In my opinion you have 3 types of customers. The so called upper middle class who want the finer things and experiences, the lower middle class who want to be seen and to be treated as though their elevated position is a natural state of play and all of us seeking a bargain. This is a natural differentiation in the real world.
I opened this letter with comments about ‘respect and trust’ and this is what I remember most about Mum’s dealing with Myers’. Because of Myer’s ability to make people feel special my mum, and thousands of others, spent an awful lot of money therein [see comment above on Mink]. But now Myer [no ‘s’] has turned into a jumble sale where no one feels special including I daresay the staff.
The upshot is that people [like me in a previous job] are forced to cut even more staff and amenities to save a bottom line. Spiralling into misery!
What should Myer[s] be known for?
McEwans had it with their Vision, ‘McEwans means a million things’ and Bunnings has it with lots of stuff and cheapest prices. Both places where Eck would have felt comfortable with vertical marketing - but, not for Myer[s].
At the bottom, the bargain basement is a place where people can go and rabbit around looking for that ‘something’ to be bought on impulse. Why? Because bargains are not pre-planned. See stuff, buy stuff. Everyone likes to fossick. This is not cheap imported for the purpose crap but real run outs, overstocks etc as anything else diminishes the image and is best left to Target etal. A bargain is an item reduced to sell, not a cheap product brought in to mimic a real reduction!
In the middle I believe a huge albeit simple change is necessary to cater for modern ways of purchase. Firstly, people want to try on or view something before purchase and secondly they want it pronto. Therefore there must be a try-on size range and then at purchase the staff member who must be able to say, ‘It’s on its way’ because as soon as the money has been accepted the message goes through to a store where it’s immediately dispatched and with a non-conditional return policy. Indeed, there is also technology allowing people to see themselves with various garments on screen [?]. When I did my MBA in the 80’s I seem to remember a French knitwear company who started to knit the purchased garment as soon as the order was received and delivered same to the customer at the speed of light. They were a forerunner indeed! I think much better to sell say 1,000 lines of quality than 10,000 lines of rubbish with stacks of multiple sizes jammed into racks no one can see over. Myer[s] did not offer rubbish but Myer does!!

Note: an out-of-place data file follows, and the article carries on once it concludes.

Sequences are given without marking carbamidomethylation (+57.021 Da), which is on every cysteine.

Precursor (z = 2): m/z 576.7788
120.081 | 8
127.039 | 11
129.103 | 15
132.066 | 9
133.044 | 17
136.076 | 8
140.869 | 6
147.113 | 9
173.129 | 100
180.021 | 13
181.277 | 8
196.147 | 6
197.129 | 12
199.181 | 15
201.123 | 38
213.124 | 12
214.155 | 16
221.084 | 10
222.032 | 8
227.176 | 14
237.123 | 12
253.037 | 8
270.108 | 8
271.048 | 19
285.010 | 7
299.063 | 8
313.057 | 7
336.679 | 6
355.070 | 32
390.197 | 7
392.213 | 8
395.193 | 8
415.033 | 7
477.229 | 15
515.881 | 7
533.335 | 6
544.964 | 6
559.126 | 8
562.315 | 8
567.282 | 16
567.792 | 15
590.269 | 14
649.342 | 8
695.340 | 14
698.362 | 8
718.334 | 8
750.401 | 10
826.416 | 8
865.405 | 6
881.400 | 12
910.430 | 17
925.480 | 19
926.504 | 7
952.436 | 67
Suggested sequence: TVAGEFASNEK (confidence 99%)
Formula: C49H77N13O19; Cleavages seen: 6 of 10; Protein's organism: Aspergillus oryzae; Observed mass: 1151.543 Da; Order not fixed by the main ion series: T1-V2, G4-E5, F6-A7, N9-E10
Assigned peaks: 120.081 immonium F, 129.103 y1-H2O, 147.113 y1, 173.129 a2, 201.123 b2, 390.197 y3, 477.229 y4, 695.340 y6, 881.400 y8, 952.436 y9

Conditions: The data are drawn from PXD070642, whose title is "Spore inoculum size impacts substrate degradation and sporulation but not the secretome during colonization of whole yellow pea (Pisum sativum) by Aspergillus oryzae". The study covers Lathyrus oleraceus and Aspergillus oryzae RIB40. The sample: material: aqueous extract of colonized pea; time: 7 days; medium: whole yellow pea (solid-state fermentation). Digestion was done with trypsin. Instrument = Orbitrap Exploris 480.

At the top, people want an experience and providing that experience could be the vision and saving grace of Myer[s]! Why not rekindle Sidney as the founder overseeing a new ethos where people are made to feel special and welcome in his emporium where the best is available, champagne bars abound, the ‘Birdcage’ makes a re-entry, the Mural hall has invited glamour events, dogs have fashion parades, chandeliers light the way, lots of upmarket accessories are on display, furniture is leather, staff are trained and plentiful and trust and respect are ingrained. My Mum would have lived there because she was made to feel special and that is the image of Myer’s I remember in its halcyon days.
Lastly, this image must be created at the City store and then followed on elsewhere. Why? Because nowhere else has the history or has the Mural hall. Vision and image go hand in hand. Indeed, the ‘top level’ may only be available at the city store, the home of Sidney. Spooky, isn’t it.
Just a small example, the ‘Hopetoun Tea Rooms’ in the Block Arcade is immensely popular because they capture something of the past whereas their competition can only look on in envy. Image and vision!
I have been and still am at the pointy end and the coalface of business in highly competitive industries [hospitality etal] and in the past have been stupid enough to delve into so called corporate rightsizing which is about as depressing a job as you can get. These days we run a little bistro and consult globally when I believe we can add value.
My ‘opinions’ are not mere puff but based on too many years experience. I really felt for Myers when Mr Eck was CEO because of the diminution of a Melbourne icon to foreign standards. Likewise when the Mexican triumvirate hit Telstra. Why do we allow this to happen?
A department store is an icon of the past, present and future because it allows many faces within a constructed ‘life’ ethos. An ethos which saw Myer’s rise and rise and a now a lack of ethos which foreshadows misery and failure.